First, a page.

A common type of fungi has now been shown to penetrate the mammal brain and trigger toxic amyloid plaques like those associated with Alzheimer's disease.
The findings were made among mice, but the research suggests that a key hallmark of some neurodegenerative conditions could originate from sources outside the brain.
Amyloid protein clumps that show up between neurons are strongly associated with Alzheimer's disease, and are generally thought to be the result of intrinsic stress or inflammation in the brain.
In recent years, however, scientists have detected signs of a common fungus, known as Candida albicans, in the autopsied brains of people with Alzheimer's and other neurodegenerative disorders, like Parkinson's.
This has led some to argue that external infections can invade the mammal brain and elicit an innate immune response, which can help destroy pathogens but which may also trigger Alzheimer's-like symptoms if it goes wrong.
To explore that idea further, an international team of researchers, led by experts at Baylor College of Medicine in the United States, has turned to mice.
Previously, the same lab at Baylor found that mice infected with C. albicans showed impairments in memory, but these resolved when the fungus was cleared.
Now, their new research explores the molecular basis of that effect, mostly through 'test-tube' experiments.
First, researchers injected C. albicans straight into the brains of mice. Four days later, the mice were euthanized and their brains were used for further analysis.
Several brain slices were imaged and some cells were cultured on plates.
The findings suggest that once in the brain, C. albicans can trigger two neuroimmune mechanisms, one which activates immune cells that suppress the fungi, and another that triggers them into removing the intruder altogether.
The first mechanism involves a fungal enzyme called Saps, which makes the blood-brain barrier extra leaky. This allows any fungal cells that may be flowing through the body's bloodstream into the brain.
At the same time, Saps also breaks apart amyloid beta-like proteins similar to the ones that form plaques in Alzheimer's brains, which in turn activate clean-up cells called microglia.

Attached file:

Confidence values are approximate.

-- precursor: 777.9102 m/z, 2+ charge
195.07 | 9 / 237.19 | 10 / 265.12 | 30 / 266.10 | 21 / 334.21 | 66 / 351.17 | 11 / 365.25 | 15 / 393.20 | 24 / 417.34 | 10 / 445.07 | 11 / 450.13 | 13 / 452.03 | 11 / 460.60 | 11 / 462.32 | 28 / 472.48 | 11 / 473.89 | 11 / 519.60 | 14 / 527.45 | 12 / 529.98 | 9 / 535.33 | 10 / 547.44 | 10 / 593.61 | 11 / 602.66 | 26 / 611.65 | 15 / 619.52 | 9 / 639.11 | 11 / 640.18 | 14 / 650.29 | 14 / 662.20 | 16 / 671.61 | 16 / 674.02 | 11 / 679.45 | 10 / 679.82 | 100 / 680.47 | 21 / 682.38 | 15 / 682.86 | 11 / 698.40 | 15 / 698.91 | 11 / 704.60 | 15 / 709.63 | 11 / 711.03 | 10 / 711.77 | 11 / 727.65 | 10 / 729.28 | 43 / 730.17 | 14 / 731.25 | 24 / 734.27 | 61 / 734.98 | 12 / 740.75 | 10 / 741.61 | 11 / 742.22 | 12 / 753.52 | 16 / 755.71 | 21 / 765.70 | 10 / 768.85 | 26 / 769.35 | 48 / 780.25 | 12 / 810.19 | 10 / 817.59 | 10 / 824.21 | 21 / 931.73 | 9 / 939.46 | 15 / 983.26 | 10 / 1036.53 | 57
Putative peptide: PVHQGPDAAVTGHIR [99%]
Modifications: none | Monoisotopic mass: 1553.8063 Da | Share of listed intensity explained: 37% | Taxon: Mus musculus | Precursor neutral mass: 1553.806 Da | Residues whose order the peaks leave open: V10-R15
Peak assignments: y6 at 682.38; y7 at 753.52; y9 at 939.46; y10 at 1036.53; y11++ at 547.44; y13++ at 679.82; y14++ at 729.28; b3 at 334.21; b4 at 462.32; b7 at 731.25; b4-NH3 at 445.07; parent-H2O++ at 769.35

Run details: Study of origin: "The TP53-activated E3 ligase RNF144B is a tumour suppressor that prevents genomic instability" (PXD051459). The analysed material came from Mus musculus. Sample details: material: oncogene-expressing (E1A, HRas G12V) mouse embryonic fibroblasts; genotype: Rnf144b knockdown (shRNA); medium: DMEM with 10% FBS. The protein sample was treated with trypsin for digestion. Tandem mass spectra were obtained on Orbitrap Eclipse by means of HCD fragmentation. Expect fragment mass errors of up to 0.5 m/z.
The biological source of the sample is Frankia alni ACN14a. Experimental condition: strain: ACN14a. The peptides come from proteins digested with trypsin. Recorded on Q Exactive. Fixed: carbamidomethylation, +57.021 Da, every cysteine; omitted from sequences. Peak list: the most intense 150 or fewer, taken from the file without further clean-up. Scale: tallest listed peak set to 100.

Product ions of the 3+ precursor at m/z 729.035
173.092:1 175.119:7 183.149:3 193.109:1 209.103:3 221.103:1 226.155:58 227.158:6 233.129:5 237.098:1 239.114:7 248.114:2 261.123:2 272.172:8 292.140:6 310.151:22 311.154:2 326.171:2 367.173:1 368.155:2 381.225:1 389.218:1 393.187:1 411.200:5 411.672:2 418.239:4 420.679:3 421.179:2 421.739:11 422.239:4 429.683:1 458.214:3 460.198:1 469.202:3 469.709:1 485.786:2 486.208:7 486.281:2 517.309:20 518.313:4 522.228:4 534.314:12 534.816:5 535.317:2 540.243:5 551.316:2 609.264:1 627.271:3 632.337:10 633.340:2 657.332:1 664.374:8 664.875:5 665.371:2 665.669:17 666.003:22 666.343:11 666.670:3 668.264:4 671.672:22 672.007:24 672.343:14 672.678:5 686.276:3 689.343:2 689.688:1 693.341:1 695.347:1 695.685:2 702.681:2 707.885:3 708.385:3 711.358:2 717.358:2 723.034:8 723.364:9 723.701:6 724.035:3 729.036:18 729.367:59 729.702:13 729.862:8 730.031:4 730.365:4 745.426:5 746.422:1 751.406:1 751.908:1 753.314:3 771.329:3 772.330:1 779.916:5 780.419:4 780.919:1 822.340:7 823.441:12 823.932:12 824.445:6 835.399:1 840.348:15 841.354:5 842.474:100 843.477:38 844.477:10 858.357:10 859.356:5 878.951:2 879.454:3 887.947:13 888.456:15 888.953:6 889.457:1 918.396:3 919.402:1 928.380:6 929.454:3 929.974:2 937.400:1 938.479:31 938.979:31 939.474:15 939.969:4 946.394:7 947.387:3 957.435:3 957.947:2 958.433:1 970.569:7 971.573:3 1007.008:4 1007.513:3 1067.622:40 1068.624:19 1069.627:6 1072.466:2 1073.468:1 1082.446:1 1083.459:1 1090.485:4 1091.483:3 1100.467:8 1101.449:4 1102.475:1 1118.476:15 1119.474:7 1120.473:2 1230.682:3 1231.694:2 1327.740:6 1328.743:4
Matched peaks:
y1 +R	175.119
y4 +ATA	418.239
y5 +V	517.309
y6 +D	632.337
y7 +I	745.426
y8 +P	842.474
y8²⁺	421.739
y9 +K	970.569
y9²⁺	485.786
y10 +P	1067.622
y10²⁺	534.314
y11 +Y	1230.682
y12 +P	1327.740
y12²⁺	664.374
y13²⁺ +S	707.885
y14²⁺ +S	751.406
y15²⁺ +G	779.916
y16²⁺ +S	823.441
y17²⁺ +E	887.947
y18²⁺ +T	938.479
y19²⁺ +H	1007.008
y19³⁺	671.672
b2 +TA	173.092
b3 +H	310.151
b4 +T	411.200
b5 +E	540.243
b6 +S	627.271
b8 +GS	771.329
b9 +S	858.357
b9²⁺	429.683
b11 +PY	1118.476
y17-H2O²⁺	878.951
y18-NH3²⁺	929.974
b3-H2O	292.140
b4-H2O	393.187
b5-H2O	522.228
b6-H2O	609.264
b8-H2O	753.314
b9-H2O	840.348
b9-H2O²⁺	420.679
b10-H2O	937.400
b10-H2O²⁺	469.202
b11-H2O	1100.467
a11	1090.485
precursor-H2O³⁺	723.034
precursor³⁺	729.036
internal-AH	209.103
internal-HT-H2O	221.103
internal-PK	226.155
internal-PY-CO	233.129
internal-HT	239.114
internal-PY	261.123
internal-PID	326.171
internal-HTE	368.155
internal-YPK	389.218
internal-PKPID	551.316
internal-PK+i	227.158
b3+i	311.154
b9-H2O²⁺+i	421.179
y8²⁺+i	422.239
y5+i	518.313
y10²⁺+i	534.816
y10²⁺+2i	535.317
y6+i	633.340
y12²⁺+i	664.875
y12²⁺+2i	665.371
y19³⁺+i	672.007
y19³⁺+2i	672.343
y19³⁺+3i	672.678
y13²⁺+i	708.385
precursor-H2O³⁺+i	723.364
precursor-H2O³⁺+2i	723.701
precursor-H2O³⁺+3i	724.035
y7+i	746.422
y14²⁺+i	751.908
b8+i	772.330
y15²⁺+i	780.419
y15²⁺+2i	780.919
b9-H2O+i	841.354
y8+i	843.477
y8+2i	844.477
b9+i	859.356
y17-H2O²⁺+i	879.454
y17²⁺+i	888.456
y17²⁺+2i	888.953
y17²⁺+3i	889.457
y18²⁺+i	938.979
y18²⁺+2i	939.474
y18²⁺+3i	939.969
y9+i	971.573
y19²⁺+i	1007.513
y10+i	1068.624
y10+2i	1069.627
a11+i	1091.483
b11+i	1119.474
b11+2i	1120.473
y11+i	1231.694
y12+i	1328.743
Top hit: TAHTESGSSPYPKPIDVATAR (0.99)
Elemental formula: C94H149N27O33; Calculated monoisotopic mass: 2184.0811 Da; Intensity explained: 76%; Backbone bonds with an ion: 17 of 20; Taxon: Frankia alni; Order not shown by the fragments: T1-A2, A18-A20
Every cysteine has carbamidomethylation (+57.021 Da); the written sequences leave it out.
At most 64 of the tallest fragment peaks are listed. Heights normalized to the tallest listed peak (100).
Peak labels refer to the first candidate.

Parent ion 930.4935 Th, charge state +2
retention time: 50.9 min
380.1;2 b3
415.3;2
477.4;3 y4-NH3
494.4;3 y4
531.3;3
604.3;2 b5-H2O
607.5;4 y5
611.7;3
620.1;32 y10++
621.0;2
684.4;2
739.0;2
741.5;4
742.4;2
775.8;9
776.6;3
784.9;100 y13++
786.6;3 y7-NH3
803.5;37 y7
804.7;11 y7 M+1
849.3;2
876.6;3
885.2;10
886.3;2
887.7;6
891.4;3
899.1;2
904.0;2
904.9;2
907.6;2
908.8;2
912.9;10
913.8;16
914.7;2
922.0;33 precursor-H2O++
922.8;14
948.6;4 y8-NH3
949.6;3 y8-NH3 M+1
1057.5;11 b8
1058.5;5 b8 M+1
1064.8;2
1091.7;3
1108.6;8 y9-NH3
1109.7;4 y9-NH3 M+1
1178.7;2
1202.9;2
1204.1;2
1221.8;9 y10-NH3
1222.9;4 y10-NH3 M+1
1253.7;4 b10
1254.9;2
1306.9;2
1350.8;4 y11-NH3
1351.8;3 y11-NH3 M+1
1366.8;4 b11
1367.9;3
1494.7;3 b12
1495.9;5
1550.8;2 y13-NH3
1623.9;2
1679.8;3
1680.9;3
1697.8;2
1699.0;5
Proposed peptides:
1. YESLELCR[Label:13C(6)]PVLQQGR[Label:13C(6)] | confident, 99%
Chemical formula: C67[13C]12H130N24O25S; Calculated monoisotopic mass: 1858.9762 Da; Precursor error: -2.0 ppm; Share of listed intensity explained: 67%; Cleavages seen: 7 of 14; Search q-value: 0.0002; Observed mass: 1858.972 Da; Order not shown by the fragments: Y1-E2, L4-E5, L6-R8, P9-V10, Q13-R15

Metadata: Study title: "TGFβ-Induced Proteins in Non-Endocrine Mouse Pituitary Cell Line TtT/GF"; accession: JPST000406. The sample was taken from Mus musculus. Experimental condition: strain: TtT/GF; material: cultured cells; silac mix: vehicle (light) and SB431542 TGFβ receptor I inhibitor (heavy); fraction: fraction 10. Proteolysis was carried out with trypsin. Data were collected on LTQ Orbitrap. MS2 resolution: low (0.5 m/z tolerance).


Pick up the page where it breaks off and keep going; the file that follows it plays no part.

The second mechanism involves another fungal secretion, which also triggers microglia, this time into targeting the fungi for removal.
But not all brains are young and healthy. When researchers purposefully disrupted the microglia response in mouse brains, they found that C. albicans infections became markedly prolonged.
"If we take away this pathway, fungi are no longer effectively cleared in the brain," says Yifan Wu from Baylor College of Medicine.
The amyloid beta-like clumps found in mouse brains appear to be sentinels against pathogen invasion, but if these clumps aren't cleaned up properly by microglia, it's possible their presence could prove harmful in the long run.
For now, that is just a hypothesis, but it does align with recent findings that indicate amyloid beta plaques are latecomers in Alzheimer's disease, not the original triggers of cognitive decline.
This could be why treatments that target these plaques in humans mostly prove unsuccessful.
"This work potentially contributes an important new piece of the puzzle regarding the development of Alzheimer's disease," says immunologist David Corry, who led the research at Baylor.
"The dominant thinking is that these peptides are produced endogenously, our own brain proteases break down the amyloid precursor proteins generating the toxic amyloid beta peptides."
But that may not be the case after all.
Far more research needs to be done, both on living animal models and on human cells, but researchers at Baylor are hopeful that their initial experiments can lead to innovative therapies for cognitive decline in the future.
The study was published in Cell Reports.